For it challenges our faith. Jesus claims that if a man keeps [His] saying, he shall never see death. (Ibid) What He promises to belief exceeds our wildest imagination. Our minds protest that He has gone too far. Now we know that thou hast a devil. Abraham is dead, and the prophets; and thou sayest, if a man keep my saying, he shall never taste of death. Art thou greater than our father Abraham, which is dead? and the prophets are dead: whom makest thou thyself? (St. John viii. 52-53) The Pharisees so much as say, You are a man, Jesus of Nazareth, and when you die, your words will die with you. Abraham and the prophets are all dead. And their words have died with them. Indeed the words that they spoke, like those that you speak, die. And so we cannot believe that your words will ensure our everlasting life.
This is the response of all men who conclude that God’s transcendent Word was dead to Abraham. Christ speaks once again. If I honour myself, my honour is nothing: it is my Father that honoureth me; of whom ye say, that he is your God: yet ye have not known him; but I know him: and if I should say, I know him not, I shall be a liar like unto you; but I know him, and keep his saying. Your father Abraham rejoiced to see my day: and he saw it, and was glad. Then said the Jews unto him, Thou art not yet fifty years old, and hast thou seen Abraham? Jesus said unto them, Verily, verily, I say unto you, Before Abraham was, I Am. (St. John 8. 54-59) Christ the Word teaches us that human life is made by God to be blessed, honored, transformed, and perfected by the indwelling Word of God’s love. What He reveals and communicates throughout His life is the passionate love of the Father for His people. Christ discloses also that His Father’s intention to save and deliver His lost sheep has never waned or abated. Christ keeps the Father’s saying because He never ceases to communicate the Father’s love for us in His flesh. The Father’s saying is the Word of love that moves and enlivens the whole of the universe. The Father’s saying is the Word of love that longs for His people in the life of His Son. This is the same unchanging Word of God that became flesh in Abraham’s heart, as faith and hope in the future coming of Christ were made alive to him. Jesus says, Before Abraham was, I AM. I am the Word, that was heard of old, is with you now, and will be with you forever if you believe and follow me. I am my Father’s eternally-begotten Word of love for you. Will you follow me? If our faith is dead like that of the ancient Pharisees, we will try to envelope Jesus with our spiritual death. Then took they up stones to cast at him…. (St. John viii. 59)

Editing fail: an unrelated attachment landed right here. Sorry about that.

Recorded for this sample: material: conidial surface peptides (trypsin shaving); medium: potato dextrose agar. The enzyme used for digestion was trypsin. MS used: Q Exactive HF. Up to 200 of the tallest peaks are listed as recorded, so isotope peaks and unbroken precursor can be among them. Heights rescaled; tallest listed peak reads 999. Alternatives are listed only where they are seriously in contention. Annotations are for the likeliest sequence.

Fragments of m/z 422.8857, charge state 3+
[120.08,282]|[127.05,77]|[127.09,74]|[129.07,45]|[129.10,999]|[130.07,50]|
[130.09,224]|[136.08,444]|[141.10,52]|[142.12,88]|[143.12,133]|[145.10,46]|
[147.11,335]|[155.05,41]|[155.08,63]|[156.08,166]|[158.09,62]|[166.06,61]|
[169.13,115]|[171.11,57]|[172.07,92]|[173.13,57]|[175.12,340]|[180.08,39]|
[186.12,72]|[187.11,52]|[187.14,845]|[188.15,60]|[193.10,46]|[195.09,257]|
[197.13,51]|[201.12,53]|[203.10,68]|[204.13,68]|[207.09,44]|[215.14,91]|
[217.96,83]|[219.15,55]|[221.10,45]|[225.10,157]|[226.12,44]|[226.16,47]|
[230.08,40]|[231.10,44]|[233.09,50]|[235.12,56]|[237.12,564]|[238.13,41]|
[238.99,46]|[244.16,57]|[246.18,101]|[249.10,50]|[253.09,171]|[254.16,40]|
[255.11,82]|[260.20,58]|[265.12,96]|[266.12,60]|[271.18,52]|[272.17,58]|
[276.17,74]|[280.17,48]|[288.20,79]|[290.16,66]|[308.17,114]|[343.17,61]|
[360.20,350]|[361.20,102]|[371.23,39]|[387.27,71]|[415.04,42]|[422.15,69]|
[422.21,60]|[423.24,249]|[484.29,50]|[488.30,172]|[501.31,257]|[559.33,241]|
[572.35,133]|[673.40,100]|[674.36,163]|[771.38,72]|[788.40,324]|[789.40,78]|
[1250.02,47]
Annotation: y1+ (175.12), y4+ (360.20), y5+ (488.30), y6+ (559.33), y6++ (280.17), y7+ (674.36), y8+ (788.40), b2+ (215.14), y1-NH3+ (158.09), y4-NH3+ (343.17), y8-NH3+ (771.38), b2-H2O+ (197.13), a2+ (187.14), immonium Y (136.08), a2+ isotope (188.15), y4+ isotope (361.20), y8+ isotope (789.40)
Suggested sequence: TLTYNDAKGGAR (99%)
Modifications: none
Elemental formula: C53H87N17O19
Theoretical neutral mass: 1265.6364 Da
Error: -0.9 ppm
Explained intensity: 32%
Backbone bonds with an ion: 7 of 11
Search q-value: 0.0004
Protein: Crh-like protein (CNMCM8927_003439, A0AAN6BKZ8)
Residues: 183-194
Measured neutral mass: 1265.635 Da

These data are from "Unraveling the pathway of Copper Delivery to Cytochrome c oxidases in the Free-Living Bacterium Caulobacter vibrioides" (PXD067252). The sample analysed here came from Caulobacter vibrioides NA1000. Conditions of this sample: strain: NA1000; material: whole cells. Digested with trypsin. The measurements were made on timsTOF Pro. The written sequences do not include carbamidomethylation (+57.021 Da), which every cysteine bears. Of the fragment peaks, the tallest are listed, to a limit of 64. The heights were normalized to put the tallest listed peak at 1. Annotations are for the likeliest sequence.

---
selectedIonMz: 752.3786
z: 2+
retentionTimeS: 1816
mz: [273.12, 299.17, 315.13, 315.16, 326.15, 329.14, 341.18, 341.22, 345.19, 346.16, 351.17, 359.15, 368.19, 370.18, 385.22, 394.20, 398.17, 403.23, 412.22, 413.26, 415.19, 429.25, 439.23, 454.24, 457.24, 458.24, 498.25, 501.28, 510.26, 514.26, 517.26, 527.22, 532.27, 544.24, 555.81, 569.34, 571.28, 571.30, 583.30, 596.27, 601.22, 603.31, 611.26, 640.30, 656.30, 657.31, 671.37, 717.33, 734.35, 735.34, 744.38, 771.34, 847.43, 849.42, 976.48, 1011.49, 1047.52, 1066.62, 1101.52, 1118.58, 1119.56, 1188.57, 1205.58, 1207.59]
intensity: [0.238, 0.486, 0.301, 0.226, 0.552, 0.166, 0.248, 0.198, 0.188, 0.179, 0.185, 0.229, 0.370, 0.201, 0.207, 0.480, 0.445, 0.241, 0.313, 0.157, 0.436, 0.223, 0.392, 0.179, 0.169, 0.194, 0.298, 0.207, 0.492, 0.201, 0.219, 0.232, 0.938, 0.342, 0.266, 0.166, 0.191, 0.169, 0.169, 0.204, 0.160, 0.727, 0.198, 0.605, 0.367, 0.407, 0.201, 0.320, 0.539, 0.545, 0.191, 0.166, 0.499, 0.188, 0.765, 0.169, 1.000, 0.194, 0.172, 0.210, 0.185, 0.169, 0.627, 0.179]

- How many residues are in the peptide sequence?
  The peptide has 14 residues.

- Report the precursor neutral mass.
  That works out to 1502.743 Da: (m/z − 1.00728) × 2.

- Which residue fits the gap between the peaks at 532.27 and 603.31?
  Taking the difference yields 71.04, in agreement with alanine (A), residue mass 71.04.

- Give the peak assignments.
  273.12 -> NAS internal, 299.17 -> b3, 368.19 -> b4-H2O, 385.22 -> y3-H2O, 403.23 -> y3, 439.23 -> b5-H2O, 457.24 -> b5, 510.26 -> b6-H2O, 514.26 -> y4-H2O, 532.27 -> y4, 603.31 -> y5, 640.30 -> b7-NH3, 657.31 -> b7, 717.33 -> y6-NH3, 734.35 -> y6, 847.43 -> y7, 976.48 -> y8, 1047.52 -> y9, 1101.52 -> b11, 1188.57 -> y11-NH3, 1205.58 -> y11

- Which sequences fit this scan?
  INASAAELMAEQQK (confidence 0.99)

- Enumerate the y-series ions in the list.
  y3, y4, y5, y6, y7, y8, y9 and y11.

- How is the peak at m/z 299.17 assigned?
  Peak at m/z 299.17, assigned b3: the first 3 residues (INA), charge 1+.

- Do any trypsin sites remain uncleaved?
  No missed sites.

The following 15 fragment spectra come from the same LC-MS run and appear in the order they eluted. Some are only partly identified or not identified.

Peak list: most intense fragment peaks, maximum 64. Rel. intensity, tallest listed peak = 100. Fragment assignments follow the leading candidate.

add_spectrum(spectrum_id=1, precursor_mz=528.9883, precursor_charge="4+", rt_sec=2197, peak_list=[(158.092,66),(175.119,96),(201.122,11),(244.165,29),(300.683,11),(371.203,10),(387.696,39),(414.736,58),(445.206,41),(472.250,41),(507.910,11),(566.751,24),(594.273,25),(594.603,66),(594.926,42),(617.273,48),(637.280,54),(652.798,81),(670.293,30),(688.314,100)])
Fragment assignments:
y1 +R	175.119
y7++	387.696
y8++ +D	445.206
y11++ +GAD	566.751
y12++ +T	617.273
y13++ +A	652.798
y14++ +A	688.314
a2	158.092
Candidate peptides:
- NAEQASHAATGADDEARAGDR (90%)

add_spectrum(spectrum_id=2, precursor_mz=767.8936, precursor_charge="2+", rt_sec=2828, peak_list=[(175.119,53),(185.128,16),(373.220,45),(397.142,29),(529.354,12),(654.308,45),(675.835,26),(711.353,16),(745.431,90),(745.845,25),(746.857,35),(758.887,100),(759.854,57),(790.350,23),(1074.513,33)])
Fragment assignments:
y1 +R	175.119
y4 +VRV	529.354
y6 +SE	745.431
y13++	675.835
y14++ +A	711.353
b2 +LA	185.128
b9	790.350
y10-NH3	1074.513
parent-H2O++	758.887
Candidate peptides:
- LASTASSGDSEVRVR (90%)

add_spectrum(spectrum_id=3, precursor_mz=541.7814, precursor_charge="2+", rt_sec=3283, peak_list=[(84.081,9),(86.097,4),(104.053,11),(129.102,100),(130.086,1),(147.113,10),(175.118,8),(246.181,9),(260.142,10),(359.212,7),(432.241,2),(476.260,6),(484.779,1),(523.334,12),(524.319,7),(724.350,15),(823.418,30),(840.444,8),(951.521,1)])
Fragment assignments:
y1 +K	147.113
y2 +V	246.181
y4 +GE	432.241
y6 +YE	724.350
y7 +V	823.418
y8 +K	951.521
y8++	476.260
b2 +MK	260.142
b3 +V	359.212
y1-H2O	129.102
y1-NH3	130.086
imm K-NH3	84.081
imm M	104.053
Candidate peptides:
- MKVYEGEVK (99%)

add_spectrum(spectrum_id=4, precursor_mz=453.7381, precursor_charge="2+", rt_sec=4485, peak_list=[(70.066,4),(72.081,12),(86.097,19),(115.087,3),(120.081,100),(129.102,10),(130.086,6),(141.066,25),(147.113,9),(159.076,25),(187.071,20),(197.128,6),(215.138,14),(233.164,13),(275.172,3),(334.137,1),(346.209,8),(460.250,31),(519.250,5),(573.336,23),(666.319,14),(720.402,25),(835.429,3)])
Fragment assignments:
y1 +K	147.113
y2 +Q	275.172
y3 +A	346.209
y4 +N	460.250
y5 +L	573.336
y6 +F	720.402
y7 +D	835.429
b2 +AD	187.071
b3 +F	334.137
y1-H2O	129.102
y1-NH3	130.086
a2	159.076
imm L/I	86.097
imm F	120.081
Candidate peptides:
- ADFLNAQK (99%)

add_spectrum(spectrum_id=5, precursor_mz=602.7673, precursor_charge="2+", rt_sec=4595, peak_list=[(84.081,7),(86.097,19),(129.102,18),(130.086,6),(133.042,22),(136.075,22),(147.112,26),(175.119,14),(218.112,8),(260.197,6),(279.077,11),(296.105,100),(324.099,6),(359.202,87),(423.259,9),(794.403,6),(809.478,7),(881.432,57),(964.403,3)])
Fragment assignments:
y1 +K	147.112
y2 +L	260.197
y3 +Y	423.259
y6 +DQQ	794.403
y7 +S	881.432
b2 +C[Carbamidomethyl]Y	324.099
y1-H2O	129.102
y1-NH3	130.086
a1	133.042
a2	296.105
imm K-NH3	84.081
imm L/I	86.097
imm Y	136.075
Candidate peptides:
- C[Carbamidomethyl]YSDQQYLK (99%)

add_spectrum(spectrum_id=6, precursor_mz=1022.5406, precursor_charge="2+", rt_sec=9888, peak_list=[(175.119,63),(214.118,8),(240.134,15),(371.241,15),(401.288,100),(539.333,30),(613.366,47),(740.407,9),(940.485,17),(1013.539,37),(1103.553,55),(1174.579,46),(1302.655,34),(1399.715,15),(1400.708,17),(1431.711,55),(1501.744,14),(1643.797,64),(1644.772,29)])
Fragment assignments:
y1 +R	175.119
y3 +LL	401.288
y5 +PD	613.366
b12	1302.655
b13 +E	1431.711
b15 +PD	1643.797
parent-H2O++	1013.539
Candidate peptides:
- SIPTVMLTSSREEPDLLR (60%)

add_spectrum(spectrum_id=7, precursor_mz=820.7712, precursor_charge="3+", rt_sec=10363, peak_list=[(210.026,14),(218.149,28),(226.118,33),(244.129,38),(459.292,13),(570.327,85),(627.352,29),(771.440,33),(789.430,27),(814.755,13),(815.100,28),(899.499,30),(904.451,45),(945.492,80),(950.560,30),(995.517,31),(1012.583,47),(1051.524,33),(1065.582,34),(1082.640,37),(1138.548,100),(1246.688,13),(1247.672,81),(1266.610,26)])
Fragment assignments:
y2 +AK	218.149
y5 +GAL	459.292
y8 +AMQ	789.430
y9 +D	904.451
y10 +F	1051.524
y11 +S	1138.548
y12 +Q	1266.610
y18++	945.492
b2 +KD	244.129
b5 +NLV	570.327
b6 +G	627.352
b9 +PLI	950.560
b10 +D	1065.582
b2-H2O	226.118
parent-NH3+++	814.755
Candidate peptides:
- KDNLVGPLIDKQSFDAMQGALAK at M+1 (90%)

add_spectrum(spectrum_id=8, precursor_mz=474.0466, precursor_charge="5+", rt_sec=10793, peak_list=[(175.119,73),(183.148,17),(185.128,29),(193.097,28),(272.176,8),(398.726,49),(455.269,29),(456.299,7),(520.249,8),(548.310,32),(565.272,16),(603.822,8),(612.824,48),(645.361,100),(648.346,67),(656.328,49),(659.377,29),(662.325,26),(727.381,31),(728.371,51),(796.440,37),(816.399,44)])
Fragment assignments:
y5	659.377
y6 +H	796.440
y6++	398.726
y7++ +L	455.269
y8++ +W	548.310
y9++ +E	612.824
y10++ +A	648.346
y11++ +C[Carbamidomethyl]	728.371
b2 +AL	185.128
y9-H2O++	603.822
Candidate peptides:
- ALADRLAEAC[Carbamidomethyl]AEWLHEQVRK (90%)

Jesus, God’s Word as flesh is sent to do His Father’s will. God’s Word is His will, His will is His Love, and His Love is the utterance and expression of God’s deepest desire and delight for all men’s salvation. His Love is that passion that will bring all men to Himself because He does not count the cost. God’s Love is as broad as the universe and runs as deep as the human heart of Jesus Christ. His Love incessantly, persistently, and relentlessly desires to make us His own. His Love is His Passion. This is the Passion that stirred Abraham to hope for the salvation of the nations through God’s Word. This is the Passion that resonated, reverberated, and resounded in the spirits of those in ancient times whose souls heard God’s Word and were athirst for God, yea, even for the living God…. (Ps. xlii. 2) This is the Passion of God in Jesus Christ, who through the eternal Spirit offered Himself without spot to God, to purge our conscience from dead works so that we might begin to serve the living God. (Hebrews ix. 11)
On this Passion Sunday, Jesus Christ persists and perseveres in His determination to reveal God’s Passion and Love for us. Our English word passion comes from the Latin word patior, which means to suffer, endure, or even to be hurt or wounded. On this Passion Sunday Christ calls us into a vison of His suffering love. He calls us also to begin to become vulnerable enough for His love to wound us. Such an experience will not, of course, feel good. For true love to come alive a man, he must be smitten and wounded. Jesus is smitten and wounded because of His love for us. If we journey up to His Cross to behold His dying love, we shall be smitten and wounded also. So let us thither ascend and with the poet muse with wonder and awe upon Christ’s love that dies to smite and wound us into a death that cannot help but lead to new and glorious life.
Ah, my dear Lord! What couldst thou spy
In this impure, rebellious clay,
That made thee thus resolve to die
For those that kill thee every day?
O what strange wonders could thee move
To slight thy precious blood and breath!
Sure it was Love, my Lord: for Love
Is only stronger far than death.